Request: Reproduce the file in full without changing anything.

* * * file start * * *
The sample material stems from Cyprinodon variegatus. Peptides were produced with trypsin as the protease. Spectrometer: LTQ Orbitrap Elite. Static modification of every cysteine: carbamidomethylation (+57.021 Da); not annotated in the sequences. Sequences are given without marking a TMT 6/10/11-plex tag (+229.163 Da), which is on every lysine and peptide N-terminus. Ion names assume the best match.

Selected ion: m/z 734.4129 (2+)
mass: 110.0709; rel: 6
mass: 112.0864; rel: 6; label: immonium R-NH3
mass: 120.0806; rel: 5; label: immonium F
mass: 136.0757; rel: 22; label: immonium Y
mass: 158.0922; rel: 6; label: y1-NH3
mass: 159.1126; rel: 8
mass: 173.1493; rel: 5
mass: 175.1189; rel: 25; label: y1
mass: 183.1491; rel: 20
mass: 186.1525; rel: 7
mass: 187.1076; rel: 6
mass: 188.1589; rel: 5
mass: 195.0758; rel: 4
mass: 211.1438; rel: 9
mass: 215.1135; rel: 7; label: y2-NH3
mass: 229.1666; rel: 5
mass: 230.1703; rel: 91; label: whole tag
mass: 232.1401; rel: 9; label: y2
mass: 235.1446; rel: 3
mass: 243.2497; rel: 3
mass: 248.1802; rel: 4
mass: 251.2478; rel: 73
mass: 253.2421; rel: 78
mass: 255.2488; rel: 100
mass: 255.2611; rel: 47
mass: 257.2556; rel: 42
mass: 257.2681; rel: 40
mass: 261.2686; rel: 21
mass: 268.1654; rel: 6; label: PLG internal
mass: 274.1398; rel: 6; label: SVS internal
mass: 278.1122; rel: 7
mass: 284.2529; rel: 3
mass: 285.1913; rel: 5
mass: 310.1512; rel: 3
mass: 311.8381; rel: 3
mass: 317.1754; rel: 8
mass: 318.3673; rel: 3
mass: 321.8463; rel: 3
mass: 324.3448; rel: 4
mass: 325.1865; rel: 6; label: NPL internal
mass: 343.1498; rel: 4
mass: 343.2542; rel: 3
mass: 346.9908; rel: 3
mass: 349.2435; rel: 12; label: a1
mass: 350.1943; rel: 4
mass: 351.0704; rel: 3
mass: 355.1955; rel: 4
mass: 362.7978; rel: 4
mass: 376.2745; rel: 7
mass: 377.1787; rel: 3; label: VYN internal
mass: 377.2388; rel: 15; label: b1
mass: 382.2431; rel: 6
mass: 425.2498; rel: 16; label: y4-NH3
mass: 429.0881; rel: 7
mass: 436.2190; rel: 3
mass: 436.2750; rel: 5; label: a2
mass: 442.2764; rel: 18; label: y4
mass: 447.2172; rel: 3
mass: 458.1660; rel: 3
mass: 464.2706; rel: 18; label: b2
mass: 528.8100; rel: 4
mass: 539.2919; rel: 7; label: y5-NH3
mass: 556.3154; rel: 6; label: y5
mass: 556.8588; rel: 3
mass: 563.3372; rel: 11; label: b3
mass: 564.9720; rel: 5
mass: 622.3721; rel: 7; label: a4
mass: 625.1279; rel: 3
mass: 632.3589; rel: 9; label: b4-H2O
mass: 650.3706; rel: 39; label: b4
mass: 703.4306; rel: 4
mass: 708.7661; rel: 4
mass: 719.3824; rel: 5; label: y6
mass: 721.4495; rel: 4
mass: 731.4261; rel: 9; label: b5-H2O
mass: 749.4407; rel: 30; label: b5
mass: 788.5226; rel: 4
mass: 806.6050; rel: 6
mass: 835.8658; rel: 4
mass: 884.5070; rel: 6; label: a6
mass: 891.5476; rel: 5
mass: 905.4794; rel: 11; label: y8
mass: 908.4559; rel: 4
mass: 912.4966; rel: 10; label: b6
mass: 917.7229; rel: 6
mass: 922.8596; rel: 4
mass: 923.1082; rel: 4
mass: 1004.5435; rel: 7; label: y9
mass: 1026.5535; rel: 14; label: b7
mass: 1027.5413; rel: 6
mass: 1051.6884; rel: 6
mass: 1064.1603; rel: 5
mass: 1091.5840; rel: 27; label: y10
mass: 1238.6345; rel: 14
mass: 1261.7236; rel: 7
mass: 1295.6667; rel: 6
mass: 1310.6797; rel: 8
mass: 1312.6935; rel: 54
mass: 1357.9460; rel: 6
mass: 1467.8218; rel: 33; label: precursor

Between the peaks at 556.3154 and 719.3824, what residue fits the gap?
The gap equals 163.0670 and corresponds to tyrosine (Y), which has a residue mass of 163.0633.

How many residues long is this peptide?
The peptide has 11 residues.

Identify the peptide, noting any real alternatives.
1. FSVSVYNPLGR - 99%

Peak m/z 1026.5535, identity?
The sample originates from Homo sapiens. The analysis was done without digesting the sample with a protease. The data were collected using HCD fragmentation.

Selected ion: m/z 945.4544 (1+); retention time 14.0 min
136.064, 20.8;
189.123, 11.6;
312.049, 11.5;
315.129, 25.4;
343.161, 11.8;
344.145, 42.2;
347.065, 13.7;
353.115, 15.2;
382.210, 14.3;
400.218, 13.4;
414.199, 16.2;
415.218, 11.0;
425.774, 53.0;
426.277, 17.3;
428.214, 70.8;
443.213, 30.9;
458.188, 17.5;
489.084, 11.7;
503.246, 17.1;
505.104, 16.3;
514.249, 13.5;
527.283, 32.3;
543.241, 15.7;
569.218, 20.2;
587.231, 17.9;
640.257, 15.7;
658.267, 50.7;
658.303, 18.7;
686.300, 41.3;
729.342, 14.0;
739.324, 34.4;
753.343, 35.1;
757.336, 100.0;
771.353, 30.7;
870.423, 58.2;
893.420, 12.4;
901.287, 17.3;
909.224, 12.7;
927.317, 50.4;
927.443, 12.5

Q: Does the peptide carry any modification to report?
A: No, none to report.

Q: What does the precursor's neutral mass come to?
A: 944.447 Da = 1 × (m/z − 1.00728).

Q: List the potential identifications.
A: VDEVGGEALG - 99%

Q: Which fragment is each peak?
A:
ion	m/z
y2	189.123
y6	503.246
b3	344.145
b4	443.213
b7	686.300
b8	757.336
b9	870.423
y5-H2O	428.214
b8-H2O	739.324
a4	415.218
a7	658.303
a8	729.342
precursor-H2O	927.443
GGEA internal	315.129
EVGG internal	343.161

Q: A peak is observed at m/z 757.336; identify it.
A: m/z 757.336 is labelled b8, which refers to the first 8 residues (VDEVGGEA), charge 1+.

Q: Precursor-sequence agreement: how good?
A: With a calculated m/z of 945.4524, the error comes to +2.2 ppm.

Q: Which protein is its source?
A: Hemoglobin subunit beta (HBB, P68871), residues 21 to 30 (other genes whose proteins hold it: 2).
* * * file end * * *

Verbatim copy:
The sample material stems from Cyprinodon variegatus. Peptides were produced with trypsin as the protease. Spectrometer: LTQ Orbitrap Elite. Static modification of every cysteine: carbamidomethylation (+57.021 Da); not annotated in the sequences. Sequences are given without marking a TMT 6/10/11-plex tag (+229.163 Da), which is on every lysine and peptide N-terminus. Ion names assume the best match.

Selected ion: m/z 734.4129 (2+)
mass: 110.0709; rel: 6
mass: 112.0864; rel: 6; label: immonium R-NH3
mass: 120.0806; rel: 5; label: immonium F
mass: 136.0757; rel: 22; label: immonium Y
mass: 158.0922; rel: 6; label: y1-NH3
mass: 159.1126; rel: 8
mass: 173.1493; rel: 5
mass: 175.1189; rel: 25; label: y1
mass: 183.1491; rel: 20
mass: 186.1525; rel: 7
mass: 187.1076; rel: 6
mass: 188.1589; rel: 5
mass: 195.0758; rel: 4
mass: 211.1438; rel: 9
mass: 215.1135; rel: 7; label: y2-NH3
mass: 229.1666; rel: 5
mass: 230.1703; rel: 91; label: whole tag
mass: 232.1401; rel: 9; label: y2
mass: 235.1446; rel: 3
mass: 243.2497; rel: 3
mass: 248.1802; rel: 4
mass: 251.2478; rel: 73
mass: 253.2421; rel: 78
mass: 255.2488; rel: 100
mass: 255.2611; rel: 47
mass: 257.2556; rel: 42
mass: 257.2681; rel: 40
mass: 261.2686; rel: 21
mass: 268.1654; rel: 6; label: PLG internal
mass: 274.1398; rel: 6; label: SVS internal
mass: 278.1122; rel: 7
mass: 284.2529; rel: 3
mass: 285.1913; rel: 5
mass: 310.1512; rel: 3
mass: 311.8381; rel: 3
mass: 317.1754; rel: 8
mass: 318.3673; rel: 3
mass: 321.8463; rel: 3
mass: 324.3448; rel: 4
mass: 325.1865; rel: 6; label: NPL internal
mass: 343.1498; rel: 4
mass: 343.2542; rel: 3
mass: 346.9908; rel: 3
mass: 349.2435; rel: 12; label: a1
mass: 350.1943; rel: 4
mass: 351.0704; rel: 3
mass: 355.1955; rel: 4
mass: 362.7978; rel: 4
mass: 376.2745; rel: 7
mass: 377.1787; rel: 3; label: VYN internal
mass: 377.2388; rel: 15; label: b1
mass: 382.2431; rel: 6
mass: 425.2498; rel: 16; label: y4-NH3
mass: 429.0881; rel: 7
mass: 436.2190; rel: 3
mass: 436.2750; rel: 5; label: a2
mass: 442.2764; rel: 18; label: y4
mass: 447.2172; rel: 3
mass: 458.1660; rel: 3
mass: 464.2706; rel: 18; label: b2
mass: 528.8100; rel: 4
mass: 539.2919; rel: 7; label: y5-NH3
mass: 556.3154; rel: 6; label: y5
mass: 556.8588; rel: 3
mass: 563.3372; rel: 11; label: b3
mass: 564.9720; rel: 5
mass: 622.3721; rel: 7; label: a4
mass: 625.1279; rel: 3
mass: 632.3589; rel: 9; label: b4-H2O
mass: 650.3706; rel: 39; label: b4
mass: 703.4306; rel: 4
mass: 708.7661; rel: 4
mass: 719.3824; rel: 5; label: y6
mass: 721.4495; rel: 4
mass: 731.4261; rel: 9; label: b5-H2O
mass: 749.4407; rel: 30; label: b5
mass: 788.5226; rel: 4
mass: 806.6050; rel: 6
mass: 835.8658; rel: 4
mass: 884.5070; rel: 6; label: a6
mass: 891.5476; rel: 5
mass: 905.4794; rel: 11; label: y8
mass: 908.4559; rel: 4
mass: 912.4966; rel: 10; label: b6
mass: 917.7229; rel: 6
mass: 922.8596; rel: 4
mass: 923.1082; rel: 4
mass: 1004.5435; rel: 7; label: y9
mass: 1026.5535; rel: 14; label: b7
mass: 1027.5413; rel: 6
mass: 1051.6884; rel: 6
mass: 1064.1603; rel: 5
mass: 1091.5840; rel: 27; label: y10
mass: 1238.6345; rel: 14
mass: 1261.7236; rel: 7
mass: 1295.6667; rel: 6
mass: 1310.6797; rel: 8
mass: 1312.6935; rel: 54
mass: 1357.9460; rel: 6
mass: 1467.8218; rel: 33; label: precursor

Between the peaks at 556.3154 and 719.3824, what residue fits the gap?
The gap equals 163.0670 and corresponds to tyrosine (Y), which has a residue mass of 163.0633.

How many residues long is this peptide?
The peptide has 11 residues.

Identify the peptide, noting any real alternatives.
1. FSVSVYNPLGR - 99%

Peak m/z 1026.5535, identity?
The sample originates from Homo sapiens. The analysis was done without digesting the sample with a protease. The data were collected using HCD fragmentation.

Selected ion: m/z 945.4544 (1+); retention time 14.0 min
136.064, 20.8;
189.123, 11.6;
312.049, 11.5;
315.129, 25.4;
343.161, 11.8;
344.145, 42.2;
347.065, 13.7;
353.115, 15.2;
382.210, 14.3;
400.218, 13.4;
414.199, 16.2;
415.218, 11.0;
425.774, 53.0;
426.277, 17.3;
428.214, 70.8;
443.213, 30.9;
458.188, 17.5;
489.084, 11.7;
503.246, 17.1;
505.104, 16.3;
514.249, 13.5;
527.283, 32.3;
543.241, 15.7;
569.218, 20.2;
587.231, 17.9;
640.257, 15.7;
658.267, 50.7;
658.303, 18.7;
686.300, 41.3;
729.342, 14.0;
739.324, 34.4;
753.343, 35.1;
757.336, 100.0;
771.353, 30.7;
870.423, 58.2;
893.420, 12.4;
901.287, 17.3;
909.224, 12.7;
927.317, 50.4;
927.443, 12.5

Q: Does the peptide carry any modification to report?
A: No, none to report.

Q: What does the precursor's neutral mass come to?
A: 944.447 Da = 1 × (m/z − 1.00728).

Q: List the potential identifications.
A: VDEVGGEALG - 99%

Q: Which fragment is each peak?
A:
ion	m/z
y2	189.123
y6	503.246
b3	344.145
b4	443.213
b7	686.300
b8	757.336
b9	870.423
y5-H2O	428.214
b8-H2O	739.324
a4	415.218
a7	658.303
a8	729.342
precursor-H2O	927.443
GGEA internal	315.129
EVGG internal	343.161

Q: A peak is observed at m/z 757.336; identify it.
A: m/z 757.336 is labelled b8, which refers to the first 8 residues (VDEVGGEA), charge 1+.

Q: Precursor-sequence agreement: how good?
A: With a calculated m/z of 945.4524, the error comes to +2.2 ppm.

Q: Which protein is its source?
A: Hemoglobin subunit beta (HBB, P68871), residues 21 to 30 (other genes whose proteins hold it: 2).